Consumers in Southeast Asia are spending a more of their money online, and the growth is incredibly rapid. The amount spent each year by the average Asian digital consumer is expected to triple by 2025, going from a figure of US$125 in 2018, to US$390 in 2025 according to a Business Times report. And the actual growth in total online spend is even faster than that implies, because there are still more users coming online: the total number of digital consumers is expected to go up from 250 million online to 310 million in the same period.
Regular readers of DCD will already know what that implies: a surge in demand for data centers in the region to support a huge increase in online transactions. We have seen that so far Singapore has the lion’s share of the data center sector, but cloud and hyperscale providers are now increasing their footprint across the region.
Indonesia taking the lead
As Indonesia is the biggest economy in Southeast Asia, you don't have to be a genius to predict that Indonesia will partake of this growth, and we have been hearing for several years about the data center boom there. Darren Hawkins, CEO of data center builder SpaceDC has been telling us about it since before his company changed its name from Polymer Connected in September 2018.
“With 5G expanding and the younger population coming of age, Indonesia will see the greatest growth to date. Companies like TikTok and trends that we haven’t even heard of yet will emerge in Indonesia," said Hawkins, asserting that the company is "poised to produce more unicorns, given the vibrant start-up community and opportunity for innovation.”
When it rebranded, SpaceDC announced details of a data center campus it is building at Jakarta Barat, Indonesia: “Initial growth will come from Chinese and the US. This will mainly be from cloud and OTT [over-the-top] providers. Near the end of the five years, the top growth will come from Indonesian companies as they will be heavy adopters of new tech.”
In 2018, the Palapa Ring Project was completed - an ambitious high-speed subsea network deployment spanning 12,000 kilometers to serve as Indonesia's national backbone, as a catalyst for rapid growth. With better cross-country connectivity, local data centers will gain a tangible advantage to reach a huge population of more than 260 million.
Telkom Indonesia executive Andreuw Th.A.F says this is a key development, and he should know. He once ran an Indonesian business data center for Telkom's Telkomsigma subsidiary of Telkom Indonesia, before his current posting as CEO of Telkom's Telin Singapore business.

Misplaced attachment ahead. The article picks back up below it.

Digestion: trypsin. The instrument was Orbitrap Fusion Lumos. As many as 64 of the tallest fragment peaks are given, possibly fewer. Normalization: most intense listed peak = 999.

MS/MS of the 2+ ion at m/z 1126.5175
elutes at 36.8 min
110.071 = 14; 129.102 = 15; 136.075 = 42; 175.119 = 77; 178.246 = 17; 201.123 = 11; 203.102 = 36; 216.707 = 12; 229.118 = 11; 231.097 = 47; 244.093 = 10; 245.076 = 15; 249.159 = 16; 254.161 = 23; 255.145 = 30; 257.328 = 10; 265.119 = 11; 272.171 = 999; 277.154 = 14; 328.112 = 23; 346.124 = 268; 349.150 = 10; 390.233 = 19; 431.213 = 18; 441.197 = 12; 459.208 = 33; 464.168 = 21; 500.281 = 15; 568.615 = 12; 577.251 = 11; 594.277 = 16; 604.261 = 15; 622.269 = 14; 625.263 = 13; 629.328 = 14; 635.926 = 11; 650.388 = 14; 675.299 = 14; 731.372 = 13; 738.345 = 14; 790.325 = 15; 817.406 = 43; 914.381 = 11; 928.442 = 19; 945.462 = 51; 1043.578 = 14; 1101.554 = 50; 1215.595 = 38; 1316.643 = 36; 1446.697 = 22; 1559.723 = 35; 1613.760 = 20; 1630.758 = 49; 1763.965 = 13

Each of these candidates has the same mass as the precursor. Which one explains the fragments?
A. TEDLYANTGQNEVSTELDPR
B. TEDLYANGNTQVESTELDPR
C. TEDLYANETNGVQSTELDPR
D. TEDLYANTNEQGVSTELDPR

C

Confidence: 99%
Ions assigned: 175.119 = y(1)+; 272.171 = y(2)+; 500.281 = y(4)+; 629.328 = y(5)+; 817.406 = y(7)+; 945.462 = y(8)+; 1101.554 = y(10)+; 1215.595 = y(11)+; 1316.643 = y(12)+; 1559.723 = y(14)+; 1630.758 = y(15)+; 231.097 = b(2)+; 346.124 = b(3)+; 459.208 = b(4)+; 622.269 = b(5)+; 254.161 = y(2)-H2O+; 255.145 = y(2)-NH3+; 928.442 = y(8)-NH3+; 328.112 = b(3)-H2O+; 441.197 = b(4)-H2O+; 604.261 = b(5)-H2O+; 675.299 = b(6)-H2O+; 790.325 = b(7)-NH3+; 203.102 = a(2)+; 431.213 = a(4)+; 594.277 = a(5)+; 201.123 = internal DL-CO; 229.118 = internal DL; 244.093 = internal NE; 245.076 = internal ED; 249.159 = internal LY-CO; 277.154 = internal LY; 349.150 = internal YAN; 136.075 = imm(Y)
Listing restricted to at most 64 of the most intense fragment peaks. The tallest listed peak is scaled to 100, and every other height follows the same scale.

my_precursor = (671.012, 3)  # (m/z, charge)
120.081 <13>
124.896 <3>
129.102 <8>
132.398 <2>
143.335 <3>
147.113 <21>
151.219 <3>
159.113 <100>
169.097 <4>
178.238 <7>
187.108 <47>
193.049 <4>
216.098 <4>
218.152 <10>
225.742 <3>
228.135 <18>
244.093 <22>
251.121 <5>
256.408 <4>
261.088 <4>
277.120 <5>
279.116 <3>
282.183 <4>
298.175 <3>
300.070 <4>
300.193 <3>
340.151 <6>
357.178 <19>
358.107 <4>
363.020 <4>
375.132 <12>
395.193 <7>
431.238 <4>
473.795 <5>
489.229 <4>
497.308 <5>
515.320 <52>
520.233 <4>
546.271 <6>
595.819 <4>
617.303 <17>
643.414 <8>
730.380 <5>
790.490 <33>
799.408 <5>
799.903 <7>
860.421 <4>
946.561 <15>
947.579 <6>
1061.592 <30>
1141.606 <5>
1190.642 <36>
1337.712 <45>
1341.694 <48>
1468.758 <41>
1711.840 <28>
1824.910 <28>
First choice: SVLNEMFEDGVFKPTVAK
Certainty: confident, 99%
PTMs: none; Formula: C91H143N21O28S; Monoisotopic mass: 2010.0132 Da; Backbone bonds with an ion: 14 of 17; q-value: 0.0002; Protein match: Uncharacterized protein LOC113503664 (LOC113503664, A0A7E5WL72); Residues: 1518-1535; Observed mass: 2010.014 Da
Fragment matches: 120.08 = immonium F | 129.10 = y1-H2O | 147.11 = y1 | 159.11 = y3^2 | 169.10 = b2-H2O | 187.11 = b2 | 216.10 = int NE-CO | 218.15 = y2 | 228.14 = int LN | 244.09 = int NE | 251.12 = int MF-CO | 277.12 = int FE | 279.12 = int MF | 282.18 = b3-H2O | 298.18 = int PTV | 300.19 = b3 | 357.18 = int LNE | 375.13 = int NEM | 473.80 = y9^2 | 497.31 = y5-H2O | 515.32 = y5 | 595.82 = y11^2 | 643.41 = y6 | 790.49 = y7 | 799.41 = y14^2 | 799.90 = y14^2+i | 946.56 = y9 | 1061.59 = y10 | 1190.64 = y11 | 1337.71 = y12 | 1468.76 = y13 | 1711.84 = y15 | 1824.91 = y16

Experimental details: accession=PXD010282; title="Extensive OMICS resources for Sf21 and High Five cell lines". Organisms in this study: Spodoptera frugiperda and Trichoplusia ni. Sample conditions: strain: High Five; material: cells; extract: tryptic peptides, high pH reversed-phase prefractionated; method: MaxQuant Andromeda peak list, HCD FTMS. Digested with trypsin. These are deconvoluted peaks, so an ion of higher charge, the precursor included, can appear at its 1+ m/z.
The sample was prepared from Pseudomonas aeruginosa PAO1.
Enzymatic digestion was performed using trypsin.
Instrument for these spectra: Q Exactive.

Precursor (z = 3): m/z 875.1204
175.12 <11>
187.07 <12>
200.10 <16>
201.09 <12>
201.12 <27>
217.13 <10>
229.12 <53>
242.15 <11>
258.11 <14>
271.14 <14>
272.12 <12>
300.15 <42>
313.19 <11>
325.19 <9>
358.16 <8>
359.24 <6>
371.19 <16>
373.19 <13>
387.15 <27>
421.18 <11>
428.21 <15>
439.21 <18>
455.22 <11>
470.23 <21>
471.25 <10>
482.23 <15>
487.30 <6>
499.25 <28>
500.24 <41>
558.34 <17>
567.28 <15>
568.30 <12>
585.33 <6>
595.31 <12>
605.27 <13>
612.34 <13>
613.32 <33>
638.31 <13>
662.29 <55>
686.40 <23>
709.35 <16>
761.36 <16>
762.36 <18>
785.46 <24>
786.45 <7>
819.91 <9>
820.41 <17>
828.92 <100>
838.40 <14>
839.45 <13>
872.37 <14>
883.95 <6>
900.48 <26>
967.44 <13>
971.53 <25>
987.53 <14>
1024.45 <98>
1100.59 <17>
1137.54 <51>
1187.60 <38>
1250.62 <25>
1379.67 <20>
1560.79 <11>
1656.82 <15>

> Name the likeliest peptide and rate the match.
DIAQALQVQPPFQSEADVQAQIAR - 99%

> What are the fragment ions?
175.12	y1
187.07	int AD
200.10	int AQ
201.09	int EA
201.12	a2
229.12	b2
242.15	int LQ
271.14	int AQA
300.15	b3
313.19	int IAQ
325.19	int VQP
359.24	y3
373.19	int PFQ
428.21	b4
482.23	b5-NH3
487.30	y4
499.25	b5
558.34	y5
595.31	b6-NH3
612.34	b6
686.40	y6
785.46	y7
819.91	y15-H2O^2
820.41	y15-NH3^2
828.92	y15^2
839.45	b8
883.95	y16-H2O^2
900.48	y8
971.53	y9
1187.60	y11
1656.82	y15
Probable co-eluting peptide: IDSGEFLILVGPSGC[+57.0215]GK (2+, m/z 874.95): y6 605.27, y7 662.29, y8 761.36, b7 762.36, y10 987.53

Like any other high-growth area, Indonesia has a shortage of staff trained in data center operations. Hawkins wants governments and education institutions to work together to develop the next generation of data center professionals. He also hopes automation can reduce number of staff he needs - as well as improving power consumption.
Thailand is getting ready
Meanwhile, Thailand is preparing for a big buildout due to start in 2020, and the big surge won't happen until the years between 2022 and 2025, says Wong Kavin, managing director of data center developer DC1st. The catalyst will be the imminent arrival of global cloud brands in Thailand by 2022, as well as organic demand for data capacity in the country.
The process started when Singapore-based ST Telemedia Global Data Centres (STT GDC) and Frasers Property (Thailand) Public Company Limited (FPT) started building a hyperscale data center in 2019. With a gross floor area of 60,000 sq m and 40MW of power, the data center is touted as the largest hyperscale facility in the country.
On the flip side, the network infrastructure in Thailand is closed and relatively weak, says Wong, especially when it comes to international connectivity. To succeed, he suggested that Thailand look at the positive impact of deregulation in Singapore and Indonesia, and do the same at home: “[Incumbent telecoms providers] became strong, more efficient and grew their market presence both in their home country and abroad.”
A more challenging aspect is the need for market behavior to change, however. A change in mindset is needed for Thai businesses to outsource their on-premises deployments to colocation data centers, allowing them to benefit from the greater reliability inherent to the latter. Cyber security risks are also a clear and present danger, and must be adequately addressed, says Wong.
Malaysia is working on it
While Malaysia has long set its sights on being a data center hub, no new major data center-centric policies have been announced in recent years. However, the new Pakatan Harapan government has launched various initiatives to address traditional weak areas such as connectivity and Internet access.
As we reported earlier, it has introduced policies that led to a doubling of broadband speeds and lower prices, while the National Fiberisation and Connectivity Plan (NFCP) seeks to further improve broadband and network communications infrastructure in the country. Moreover, an MDEC (Malaysia Digital Economy Corp) spokesperson also confirmed to DCD that the country has been promoting data center investments since 2010 and continues to do so.
There have been gains made recently, though. NTT recently announced that it will construct its fifth data center at its Cyberjaya Campus in Malaysia, while Regal Orion Sdn Bhd is building a $290 million data center in Labu, Negeri Sembilan. Finally, an Azure Cloud region will likely launch this year, based on earlier DCD reports that Keppel subsidiaries are building a data center in Johor with Microsoft as the only tenant.